In the cultivation of Anthurium and Phalaenopsis, several fungi and bacteria can cause damage to the crop and subsequent plant failure. In this article, we are focusing on the fungus Pythium (root rot).
Pythium regularly occurs in the cultivation of Anthurium. In the cultivation of Phalaenopsis, Pythium has not been a major problem so far, but impaired root growth caused by Pythium is increasingly common in Phalaenopsis. In addition, Pythium is increasingly common in disease analyses of irrigation water.
What is Pythium?
The Pythium fungus belongs to the class of oomycetes. These fungi spread via zoospores (swimming spores) in water or as mildew together with the substrate. The swimming spores swim to the root where they form a germination tube. This germination tube can penetrate the root directly via enzymes.
Root rot due to Pythium
A Pythium infestation usually starts at the roots. First, the root tips turn brown, and then, the rest of the root follows. The most obvious symptom of Pythium is the rotting of the cortex (primary bark between the central cylinder and the exodermis). This exodermis hangs like a bag around the central cylinder. When several roots are affected, the plant growth will lag behind and the leaf will turn yellow, as insufficient nutrients are supplied from the root.
Fusarium due to Pythium
Because of Pythium root infestations, the Fusarium spores present have a gateway to penetrate the plant. Fusarium is known to often require a wound (opening) to infect the plant. As indicated, Pythium does this on its own via the zoospores. Once in the plant root, Fusarium can gain the upper hand. The plant is lost due to Fusarium, even though Pythium is the actual cause of the problem. This can also lead to an incorrect analysis of the problem, and therefore the wrong approach to solving it.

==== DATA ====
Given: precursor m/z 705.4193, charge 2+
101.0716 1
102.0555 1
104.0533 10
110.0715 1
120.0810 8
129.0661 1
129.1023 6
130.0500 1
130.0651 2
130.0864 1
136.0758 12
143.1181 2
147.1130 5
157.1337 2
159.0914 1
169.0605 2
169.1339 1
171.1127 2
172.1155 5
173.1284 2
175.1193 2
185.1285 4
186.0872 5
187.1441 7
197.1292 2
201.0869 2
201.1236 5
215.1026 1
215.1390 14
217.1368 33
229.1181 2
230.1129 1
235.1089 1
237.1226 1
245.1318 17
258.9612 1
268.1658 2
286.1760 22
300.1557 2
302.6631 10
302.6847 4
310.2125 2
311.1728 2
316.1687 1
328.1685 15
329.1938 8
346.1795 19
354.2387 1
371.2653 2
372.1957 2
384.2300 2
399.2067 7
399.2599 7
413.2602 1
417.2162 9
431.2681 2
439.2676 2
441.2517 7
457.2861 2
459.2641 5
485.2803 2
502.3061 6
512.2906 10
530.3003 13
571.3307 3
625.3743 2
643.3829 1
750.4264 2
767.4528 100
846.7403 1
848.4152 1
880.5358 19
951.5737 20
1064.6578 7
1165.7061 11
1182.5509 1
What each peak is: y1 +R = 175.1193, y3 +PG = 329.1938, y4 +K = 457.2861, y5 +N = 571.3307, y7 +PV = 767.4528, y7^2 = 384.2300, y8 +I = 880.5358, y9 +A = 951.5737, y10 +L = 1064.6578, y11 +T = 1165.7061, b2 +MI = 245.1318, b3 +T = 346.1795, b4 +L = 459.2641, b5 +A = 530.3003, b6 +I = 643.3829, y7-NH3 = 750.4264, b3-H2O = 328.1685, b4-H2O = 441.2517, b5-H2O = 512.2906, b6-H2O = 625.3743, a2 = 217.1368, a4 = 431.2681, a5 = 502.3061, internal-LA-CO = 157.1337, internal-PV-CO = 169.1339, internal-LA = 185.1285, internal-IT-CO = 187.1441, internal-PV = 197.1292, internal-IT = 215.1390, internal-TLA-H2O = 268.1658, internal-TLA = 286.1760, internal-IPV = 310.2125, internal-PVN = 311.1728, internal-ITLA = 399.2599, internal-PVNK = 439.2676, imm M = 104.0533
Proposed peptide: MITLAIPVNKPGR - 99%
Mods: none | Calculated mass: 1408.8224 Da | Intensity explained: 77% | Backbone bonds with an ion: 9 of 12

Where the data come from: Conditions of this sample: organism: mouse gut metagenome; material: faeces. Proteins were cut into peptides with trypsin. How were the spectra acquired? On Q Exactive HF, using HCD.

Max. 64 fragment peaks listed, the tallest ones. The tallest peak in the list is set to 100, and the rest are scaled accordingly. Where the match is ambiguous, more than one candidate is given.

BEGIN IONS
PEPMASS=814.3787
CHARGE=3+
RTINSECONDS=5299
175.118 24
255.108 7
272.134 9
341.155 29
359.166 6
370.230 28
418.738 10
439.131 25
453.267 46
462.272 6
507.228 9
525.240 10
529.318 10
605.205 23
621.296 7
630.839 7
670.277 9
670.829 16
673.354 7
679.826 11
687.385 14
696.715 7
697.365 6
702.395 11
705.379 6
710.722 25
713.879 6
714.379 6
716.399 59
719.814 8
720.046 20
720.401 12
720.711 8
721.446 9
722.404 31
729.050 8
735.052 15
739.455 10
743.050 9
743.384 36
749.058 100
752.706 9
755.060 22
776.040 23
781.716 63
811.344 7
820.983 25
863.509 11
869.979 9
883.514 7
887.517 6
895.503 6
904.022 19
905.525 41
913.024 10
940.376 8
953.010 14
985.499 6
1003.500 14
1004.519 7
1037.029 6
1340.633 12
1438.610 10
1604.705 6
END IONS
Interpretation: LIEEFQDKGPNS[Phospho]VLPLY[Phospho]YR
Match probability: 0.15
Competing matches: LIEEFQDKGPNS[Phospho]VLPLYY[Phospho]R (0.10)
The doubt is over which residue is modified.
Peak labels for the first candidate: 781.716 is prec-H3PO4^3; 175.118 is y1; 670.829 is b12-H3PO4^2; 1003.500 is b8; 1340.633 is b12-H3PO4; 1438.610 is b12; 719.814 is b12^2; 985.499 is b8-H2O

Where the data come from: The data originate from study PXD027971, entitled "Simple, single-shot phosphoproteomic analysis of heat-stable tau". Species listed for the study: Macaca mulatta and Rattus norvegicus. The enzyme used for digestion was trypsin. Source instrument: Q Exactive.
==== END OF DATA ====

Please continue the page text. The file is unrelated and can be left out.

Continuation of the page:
There are many different kinds of Pythium. In DNA analyses of water and rotten Anthurium and Phalaenopsis roots, we often find:
- pythium aphanidermatum
- pythium ultimum
- pythium irregulare
- pythium dissotocum
Little distinction is made between the first three species when it comes to infestation. Pythium aphanidermatum likes heat and the optimal fungal growth of Pythium aphanidermatum occurs in humid conditions and at temperatures of between 32° and 40°C.
Pythium ultimum seems to be the most common, but it is unclear to what extent Pythium dissotocum is harmful to Anthurium and Phalaenopsis.
There are also many innocent Pythium species. Most Pythium species are not harmful to plants and are sometimes very useful in breaking down dead organic matter. An analysis with results of Pythium spp. does not provide sufficient information. Spp. is an abbreviation for species and, in the results, give an indication for the Pythium species as a whole. When a high value of Pythium spp. is found, it is wise to send a new sample with a request for more research into the exact species of Pythium.
Pythium is a weakness parasite and possible causes can be found in factors such as:
- Quality and resilience of the plants;
- An excessively wet growing environment and big differences in pot humidity and the duration of desiccation. When the substrate stays wet for a long time, the chance of more Pythium moulds is greater;
- High temperature (> 30°C) or big changes in root and/or substrate temperature;
- Excessive root pressure. Excessive root pressure can lead to cell weakening and glaze. This gives the Pythium fungus more chance to penetrate the root;
- Incorrect fertilization or high EC value, making roots more sensitive or less resistant;
- Low oxygen content in the substrate. At low oxygen levels, Pythium growth increases strongly. Pythium degradation often goes together with wetter cultivation conditions and less oxygen in the substrate;
- Damage to the root or plant during crop operations.
The cause is often a combination of the above factors and the degree of mould pressure plays a role in this. When Pythium is found in an analysis, it is often not the case that problems with root rot arise at the same time. But when the plants grow under deteriorating conditions and Pythium pressure increases, the fungus can strike.
Reasons for increased mould pressure may be:
- Increased Pythium pressure from the outside: Pythium spores that end up in the basin, in the water or via people (shoes) in the greenhouse;
- A contaminated basin: a dirty basin with leaves and algae is a breeding ground for fungi such as Pythium;
- A lot of organic pollution in pipes (biofilm);
- Insufficient killing by disinfectants in the case of reused drain water;
- Pythium spores that survive in the greenhouse on organic matter. Pythium spores present in the substrate, in plants that have not been removed or in supplied plants.
1. 1. Hygiene
Pythium can grow on organic material (such as substrate, algae and crop residues) on the ground. It is therefore important to keep the substrate on the floor clean, particularly when water is reused.